Living & Learning With New Media

The MacArthur Foundation just released a new report titled Living and Learning with New Media: Findings from the Digital Youth Project. Every librarian working with teens should download a copy of this report and read it. Why? Because the data presented provides librarians with much needed information to help them, and others, understand why teen use of social media is key to successful youth development.’  It’s clear from the findings and recommendations in the report that teen use of online social media has many benefits, and that as adults it is our responsibility to support teens in their use of this media.

The findings in the report are divided into three genres of participation that relate specifically to teen lives: Hanging Out, Messing Around, Geeking Out.

Hanging Out

This section of the report highlights why teens circumvent systems put in place, by adults, in order to keep them from hanging out at times deemed inappropriate, by adults. For example, blocking access to Facebook in the library. Through the information presented in this section it’s clear that hanging out within social media sites gives teens an opportunity to gain knowledge and understanding about life and relationships. Teens on Facebook, MySpace, and other social media sites may be hanging out just for the sake of hanging out, but they also may be hanging out in order to have an important conversation with a friend about something key to their lives.’  Within the social media context of this report, hanging out isn’t antithetical to learning. It’s one way to have a social learning experience.

Messing Around

The term messing around is used in the report to describe teen use of technology to create content and learn about various technology related topics. Included in this section:

Youth invested in specific media practices often describe a period in which they first began looking around online for some area of interest and eventually discovered a broader palette of resources to experiment with, or an interest-driven online group. For example, Derrick, the 16-year-old teenager who lives in Brooklyn, New York, mentioned previously, also looked to online resources for initial information about how to take apart a computer. He explains to Christo Sims (Rural and Urban Youth) how he first looked around online and did a Google image search for “video card” so he could see what it looked like. After looking at photos of where a video card is situated in a computer, he was able to install his own. He did the same with his sound card. He explains, “I learned a lot on my own that’s for computers. . . . Just from searching up on Google and stuff.”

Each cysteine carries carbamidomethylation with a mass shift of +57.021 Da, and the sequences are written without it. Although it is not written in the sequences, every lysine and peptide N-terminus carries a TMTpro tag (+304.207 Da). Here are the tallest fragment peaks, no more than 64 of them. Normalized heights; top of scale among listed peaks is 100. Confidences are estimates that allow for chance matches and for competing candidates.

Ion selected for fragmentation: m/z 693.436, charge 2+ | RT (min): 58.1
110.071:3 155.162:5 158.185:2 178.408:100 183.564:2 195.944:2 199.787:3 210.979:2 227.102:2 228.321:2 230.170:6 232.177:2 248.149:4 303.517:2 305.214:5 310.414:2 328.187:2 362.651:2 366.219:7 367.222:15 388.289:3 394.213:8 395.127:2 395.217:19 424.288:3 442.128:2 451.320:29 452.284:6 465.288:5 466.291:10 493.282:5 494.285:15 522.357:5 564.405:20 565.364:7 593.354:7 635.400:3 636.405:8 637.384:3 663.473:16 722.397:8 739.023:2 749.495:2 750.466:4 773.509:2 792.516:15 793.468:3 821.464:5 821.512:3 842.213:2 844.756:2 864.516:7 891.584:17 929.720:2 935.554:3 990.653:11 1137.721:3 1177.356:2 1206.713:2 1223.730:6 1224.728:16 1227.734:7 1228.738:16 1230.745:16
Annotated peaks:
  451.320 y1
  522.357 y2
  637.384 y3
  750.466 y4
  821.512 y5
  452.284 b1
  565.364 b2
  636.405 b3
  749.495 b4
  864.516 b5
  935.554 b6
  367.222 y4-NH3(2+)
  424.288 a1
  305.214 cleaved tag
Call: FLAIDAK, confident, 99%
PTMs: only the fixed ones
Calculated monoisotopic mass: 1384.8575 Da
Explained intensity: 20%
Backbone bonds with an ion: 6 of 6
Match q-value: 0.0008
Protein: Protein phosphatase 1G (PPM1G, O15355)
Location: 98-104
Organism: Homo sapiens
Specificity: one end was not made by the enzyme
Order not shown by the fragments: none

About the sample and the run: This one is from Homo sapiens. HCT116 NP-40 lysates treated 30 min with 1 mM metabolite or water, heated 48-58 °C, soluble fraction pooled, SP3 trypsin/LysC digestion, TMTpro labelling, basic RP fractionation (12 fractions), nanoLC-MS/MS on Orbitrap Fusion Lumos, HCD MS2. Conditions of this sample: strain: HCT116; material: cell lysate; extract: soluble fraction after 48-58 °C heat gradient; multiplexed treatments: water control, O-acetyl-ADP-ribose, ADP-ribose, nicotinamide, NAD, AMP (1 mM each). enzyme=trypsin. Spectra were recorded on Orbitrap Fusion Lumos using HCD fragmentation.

Of course this kind of messing around is what a lot of librarians like to see. Teens using research tools to find information on a topic of interest.’  Sometimes the research tools might not be what the librarian would suggest, but yet as this report highlights, teens are searching and finding successfully.

Another aspect of messing around, is that teens look to friends within their social networks to locate information on a technology topic of interest. They ask each other on MySpace, Facebook, etc. how to get that graphic card installed, or what computer to buy. In this way these social networks become important parts of the research process.

Geeking Out

The report defines geeking out this way, “Geeking out involves learning to navigate esoteric domains of knowledge and practice and participating in communities that traffic in these forms of expertise. It is a mode of learning that is peer-driven, but focused on gaining deep knowledge and expertise in specific areas of interest.”

Geeking out is the next level of research and learning after messing around. According to the study findings, geeking out is when teens get to delve deep into learning within a community of learners and experts.’  The study highlights gamers as one group of social media users that geek out in order to improve and enhance game play. Key within the findings related to geeking out is that geeking out requires being able to recognize and gain expertise within a socially networked environment and the ability to use the social environment to become an expert oneself.

The final section of the report focuses on conclusions and implications covering several areas that relate to teen library services. One that stands out specifically for schools and libraries is:

  • “In addition to economic barriers, youth encounter institutional, social, and cultural constraints to online participation.” This conclusion directly talks about access in schools and libraries and how without high-quality always-on access in these institutions, teens are not able to gain the skills they need in order to succeed. The conclusions point to a lack of understanding of, and recognition by, adults of the importance of social technologies for teens. As a result, teens lose out because they do not get to immerse themselves in the learning and friendship communities in which they should, and can, be a part through the use of new media.

There is a lot to process within the findings and recommendations of this report. Consider reading it with your colleagues and then have a discussion on the implications of the findings for the teens in your community and on the library services you provide.’  For some this might be just the data you need to move your school or public library beyond blockage of social media tools and on to full-on access to the tools.

About Linda W Braun

Linda W Braun is a YALSA Past President, the YALSA CE Consultant, and a learning consultant/project management coordinator at LEO: Librarians & Educators Online.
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